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Press Release: How toxic protein aggregates develop

Protein aggregates are deemed to be one reason for the death of nerve cells in disorders such as Alzheimer's or Huntington's disease. As researchers at the Max Planck Institute of Biochemistry report in the current issue of "Nature", they have now decoded a new cellular mechanism for the development of aggregates. Missing stop signals in the production of proteins lead erroneously to long lysine chains at the end of the protein. This in turn blocks the ribosomes, the cell's protein factory. Healthy cells detect blocked ribosomes and rapidly destroy useless proteins. If the necessary quality control machinery does not function properly, defective proteins accumulate and form toxic aggregates.

29.02.2016

In order to be able to treat neurodegenerative disorders in future, SyNergy member Ulrich Hartl, Head of the Department of Cellular Biochemistry at the Max Planck Institute of Biochemistry, and his team have for many years been studying the cellular causes for the death of nerve cells. A determining cause is believed to be protein deposits – aggregates of misfolded proteins. "We were able to show that the formation of aggregates is promoted by defects in the protein blueprint and these are not detected by the internal quality control machinery", explains Young-Jun Choe, first author of the study together with Sae-Hun Park.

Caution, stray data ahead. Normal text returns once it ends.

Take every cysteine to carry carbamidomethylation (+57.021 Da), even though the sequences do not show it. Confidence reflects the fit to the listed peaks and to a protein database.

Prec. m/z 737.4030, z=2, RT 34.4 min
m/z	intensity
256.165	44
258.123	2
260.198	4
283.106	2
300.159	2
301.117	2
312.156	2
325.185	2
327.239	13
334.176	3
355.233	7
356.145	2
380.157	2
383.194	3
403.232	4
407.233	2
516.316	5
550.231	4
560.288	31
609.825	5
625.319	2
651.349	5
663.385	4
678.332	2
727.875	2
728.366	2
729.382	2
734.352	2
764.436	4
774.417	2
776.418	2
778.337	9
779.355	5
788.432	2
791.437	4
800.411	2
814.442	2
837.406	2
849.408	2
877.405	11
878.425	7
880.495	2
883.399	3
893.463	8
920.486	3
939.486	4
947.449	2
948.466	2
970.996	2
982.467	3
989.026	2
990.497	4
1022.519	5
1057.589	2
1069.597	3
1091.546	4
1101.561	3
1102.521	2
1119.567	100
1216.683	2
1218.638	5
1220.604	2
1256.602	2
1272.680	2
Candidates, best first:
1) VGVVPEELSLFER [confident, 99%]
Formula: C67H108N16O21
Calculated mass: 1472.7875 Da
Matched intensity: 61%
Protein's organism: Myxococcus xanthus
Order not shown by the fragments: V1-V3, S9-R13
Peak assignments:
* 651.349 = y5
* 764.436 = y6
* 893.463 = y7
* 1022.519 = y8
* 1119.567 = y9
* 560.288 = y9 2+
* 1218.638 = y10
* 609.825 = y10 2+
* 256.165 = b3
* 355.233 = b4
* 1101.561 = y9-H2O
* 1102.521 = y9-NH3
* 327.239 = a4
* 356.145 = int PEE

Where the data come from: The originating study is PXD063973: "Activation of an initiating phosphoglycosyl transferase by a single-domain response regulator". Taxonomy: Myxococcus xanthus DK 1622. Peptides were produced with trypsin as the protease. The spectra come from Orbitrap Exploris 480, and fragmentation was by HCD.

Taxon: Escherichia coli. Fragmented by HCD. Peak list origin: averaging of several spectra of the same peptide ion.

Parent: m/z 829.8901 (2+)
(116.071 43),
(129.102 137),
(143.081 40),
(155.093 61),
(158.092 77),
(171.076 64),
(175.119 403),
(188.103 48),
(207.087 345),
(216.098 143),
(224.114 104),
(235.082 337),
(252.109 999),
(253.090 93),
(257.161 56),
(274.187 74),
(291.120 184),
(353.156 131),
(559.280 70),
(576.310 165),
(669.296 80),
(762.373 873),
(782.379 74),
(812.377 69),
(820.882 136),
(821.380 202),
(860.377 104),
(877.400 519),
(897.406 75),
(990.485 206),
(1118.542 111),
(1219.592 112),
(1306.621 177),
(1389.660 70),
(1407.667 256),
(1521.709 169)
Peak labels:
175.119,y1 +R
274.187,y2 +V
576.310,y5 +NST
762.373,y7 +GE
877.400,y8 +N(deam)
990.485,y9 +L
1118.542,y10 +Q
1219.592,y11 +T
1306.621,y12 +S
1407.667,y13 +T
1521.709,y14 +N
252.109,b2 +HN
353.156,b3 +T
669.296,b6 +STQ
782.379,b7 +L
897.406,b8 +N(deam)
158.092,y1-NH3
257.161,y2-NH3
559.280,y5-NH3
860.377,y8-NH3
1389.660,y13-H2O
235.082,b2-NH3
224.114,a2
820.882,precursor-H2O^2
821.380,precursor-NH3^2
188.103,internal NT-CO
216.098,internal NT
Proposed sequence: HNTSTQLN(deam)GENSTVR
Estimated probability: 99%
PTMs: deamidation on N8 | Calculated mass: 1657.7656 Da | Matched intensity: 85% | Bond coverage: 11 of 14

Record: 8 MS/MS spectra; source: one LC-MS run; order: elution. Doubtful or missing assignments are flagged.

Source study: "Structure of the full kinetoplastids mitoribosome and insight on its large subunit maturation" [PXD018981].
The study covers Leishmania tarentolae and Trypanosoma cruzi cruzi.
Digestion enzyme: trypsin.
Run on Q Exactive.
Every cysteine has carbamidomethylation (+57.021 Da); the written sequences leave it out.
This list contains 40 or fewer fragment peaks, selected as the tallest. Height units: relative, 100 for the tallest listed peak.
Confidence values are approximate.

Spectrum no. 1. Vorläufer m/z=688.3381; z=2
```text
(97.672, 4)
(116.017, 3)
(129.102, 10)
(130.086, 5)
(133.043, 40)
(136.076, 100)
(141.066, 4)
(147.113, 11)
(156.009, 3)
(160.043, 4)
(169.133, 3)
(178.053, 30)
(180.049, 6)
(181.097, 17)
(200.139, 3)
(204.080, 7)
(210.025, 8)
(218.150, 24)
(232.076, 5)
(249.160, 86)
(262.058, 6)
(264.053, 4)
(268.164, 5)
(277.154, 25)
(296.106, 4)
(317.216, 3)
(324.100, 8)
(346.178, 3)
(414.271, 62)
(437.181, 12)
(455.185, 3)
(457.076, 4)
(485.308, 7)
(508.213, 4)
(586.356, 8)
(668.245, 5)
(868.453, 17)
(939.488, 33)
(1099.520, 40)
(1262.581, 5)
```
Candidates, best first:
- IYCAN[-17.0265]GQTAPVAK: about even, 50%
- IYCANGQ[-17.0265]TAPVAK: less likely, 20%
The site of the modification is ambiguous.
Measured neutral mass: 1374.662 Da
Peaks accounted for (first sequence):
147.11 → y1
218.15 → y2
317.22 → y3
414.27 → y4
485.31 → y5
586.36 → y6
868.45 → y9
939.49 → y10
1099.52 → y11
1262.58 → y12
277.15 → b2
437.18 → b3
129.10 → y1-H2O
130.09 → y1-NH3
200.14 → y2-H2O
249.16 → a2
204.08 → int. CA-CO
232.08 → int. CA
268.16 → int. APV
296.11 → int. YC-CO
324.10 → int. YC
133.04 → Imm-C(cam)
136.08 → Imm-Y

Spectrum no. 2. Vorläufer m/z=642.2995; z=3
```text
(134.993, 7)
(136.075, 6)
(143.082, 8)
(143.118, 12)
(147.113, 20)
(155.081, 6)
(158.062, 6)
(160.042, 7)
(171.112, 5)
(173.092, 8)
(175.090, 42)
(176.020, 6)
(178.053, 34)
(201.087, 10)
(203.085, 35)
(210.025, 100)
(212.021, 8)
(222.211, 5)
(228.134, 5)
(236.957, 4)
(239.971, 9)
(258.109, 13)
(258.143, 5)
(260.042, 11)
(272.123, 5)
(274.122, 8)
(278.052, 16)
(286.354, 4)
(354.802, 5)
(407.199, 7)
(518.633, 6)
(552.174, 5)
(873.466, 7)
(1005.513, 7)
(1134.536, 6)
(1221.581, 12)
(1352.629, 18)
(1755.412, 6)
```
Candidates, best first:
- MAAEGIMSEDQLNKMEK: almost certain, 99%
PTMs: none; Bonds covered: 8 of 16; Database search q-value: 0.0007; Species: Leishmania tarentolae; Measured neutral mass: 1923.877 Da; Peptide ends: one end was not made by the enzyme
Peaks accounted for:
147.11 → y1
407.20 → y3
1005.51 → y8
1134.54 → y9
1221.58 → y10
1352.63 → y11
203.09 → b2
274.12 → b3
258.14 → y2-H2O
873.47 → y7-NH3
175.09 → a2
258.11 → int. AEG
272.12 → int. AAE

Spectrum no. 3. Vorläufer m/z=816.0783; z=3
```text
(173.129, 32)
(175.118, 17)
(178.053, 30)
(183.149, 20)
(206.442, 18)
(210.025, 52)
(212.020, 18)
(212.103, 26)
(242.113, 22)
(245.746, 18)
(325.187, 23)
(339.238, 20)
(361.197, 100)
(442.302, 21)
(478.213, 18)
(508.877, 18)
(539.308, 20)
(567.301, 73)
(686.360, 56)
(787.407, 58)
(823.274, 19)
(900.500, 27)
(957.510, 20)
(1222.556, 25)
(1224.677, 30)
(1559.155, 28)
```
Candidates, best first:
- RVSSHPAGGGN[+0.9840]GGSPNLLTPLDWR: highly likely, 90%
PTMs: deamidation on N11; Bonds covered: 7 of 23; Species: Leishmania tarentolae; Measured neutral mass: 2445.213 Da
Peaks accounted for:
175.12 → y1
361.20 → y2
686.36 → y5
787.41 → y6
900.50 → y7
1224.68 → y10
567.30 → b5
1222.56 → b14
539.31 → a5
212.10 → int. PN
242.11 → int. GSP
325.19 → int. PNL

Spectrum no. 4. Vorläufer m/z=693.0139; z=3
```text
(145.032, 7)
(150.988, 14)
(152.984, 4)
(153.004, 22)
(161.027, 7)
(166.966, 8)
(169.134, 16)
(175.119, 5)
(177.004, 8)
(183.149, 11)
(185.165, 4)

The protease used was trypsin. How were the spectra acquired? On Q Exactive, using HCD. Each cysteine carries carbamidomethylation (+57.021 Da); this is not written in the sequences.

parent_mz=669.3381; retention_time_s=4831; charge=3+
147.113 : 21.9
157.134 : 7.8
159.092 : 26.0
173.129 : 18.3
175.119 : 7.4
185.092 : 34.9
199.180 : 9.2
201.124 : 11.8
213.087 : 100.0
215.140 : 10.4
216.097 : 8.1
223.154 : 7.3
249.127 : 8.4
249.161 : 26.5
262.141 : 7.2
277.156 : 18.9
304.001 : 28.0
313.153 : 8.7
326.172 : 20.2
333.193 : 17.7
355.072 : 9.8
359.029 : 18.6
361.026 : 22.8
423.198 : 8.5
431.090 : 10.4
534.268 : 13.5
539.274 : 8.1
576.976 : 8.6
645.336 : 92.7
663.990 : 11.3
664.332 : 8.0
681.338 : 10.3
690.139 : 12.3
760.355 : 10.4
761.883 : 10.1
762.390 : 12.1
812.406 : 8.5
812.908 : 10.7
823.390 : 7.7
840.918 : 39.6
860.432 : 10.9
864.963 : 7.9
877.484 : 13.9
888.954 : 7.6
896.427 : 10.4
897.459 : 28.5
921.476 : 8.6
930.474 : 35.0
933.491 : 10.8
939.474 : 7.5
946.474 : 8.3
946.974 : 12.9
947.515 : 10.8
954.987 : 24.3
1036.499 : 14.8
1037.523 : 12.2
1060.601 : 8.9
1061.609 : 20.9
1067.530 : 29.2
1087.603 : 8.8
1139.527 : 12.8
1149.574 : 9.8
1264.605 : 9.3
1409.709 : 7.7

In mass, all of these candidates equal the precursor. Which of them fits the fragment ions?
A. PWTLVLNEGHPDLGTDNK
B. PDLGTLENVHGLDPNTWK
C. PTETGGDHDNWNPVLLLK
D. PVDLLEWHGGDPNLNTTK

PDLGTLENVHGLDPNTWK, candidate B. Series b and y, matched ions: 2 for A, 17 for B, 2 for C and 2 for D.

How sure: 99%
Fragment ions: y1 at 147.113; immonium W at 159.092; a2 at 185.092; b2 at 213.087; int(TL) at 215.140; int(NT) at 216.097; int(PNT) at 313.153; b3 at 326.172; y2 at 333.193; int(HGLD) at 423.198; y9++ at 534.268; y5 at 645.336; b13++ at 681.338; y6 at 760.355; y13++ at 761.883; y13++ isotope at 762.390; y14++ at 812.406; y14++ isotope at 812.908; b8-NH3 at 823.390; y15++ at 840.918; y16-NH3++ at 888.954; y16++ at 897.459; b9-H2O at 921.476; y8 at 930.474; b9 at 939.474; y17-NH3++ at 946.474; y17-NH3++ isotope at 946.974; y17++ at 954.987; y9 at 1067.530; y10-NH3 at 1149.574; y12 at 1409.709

Press release of the Max Planck Institute of Biochemistry

Um neurodegenerative Krankheiten in Zukunft behandeln zu können, untersucht SyNergy-Mitglied Ulrich Hartl, Leiter der Abteilung „Zelluläre Biochemie” am Max-Planck-Institut für Biochemie, zusammen mit seinem Team seit vielen Jahren die zellulären Ursachen für das Sterben von Nervenzellen. Als eine entscheidende Ursache gelten Proteinverklumpungen – Aggregate aus fehlgefalteten Proteinen. „Wir konnten zeigen, dass die Bildung von Aggregaten begünstigt wird, wenn es Fehler in der Proteinbauanleitung gibt und diese durch die interne Qualitätskontrolle nicht erkannt werden”, erklärt Young-Jun Choe, Erstautor der Studie neben Sae-Hun Park.

Pressemeldung des Max-Planck-Instituts für Biochemie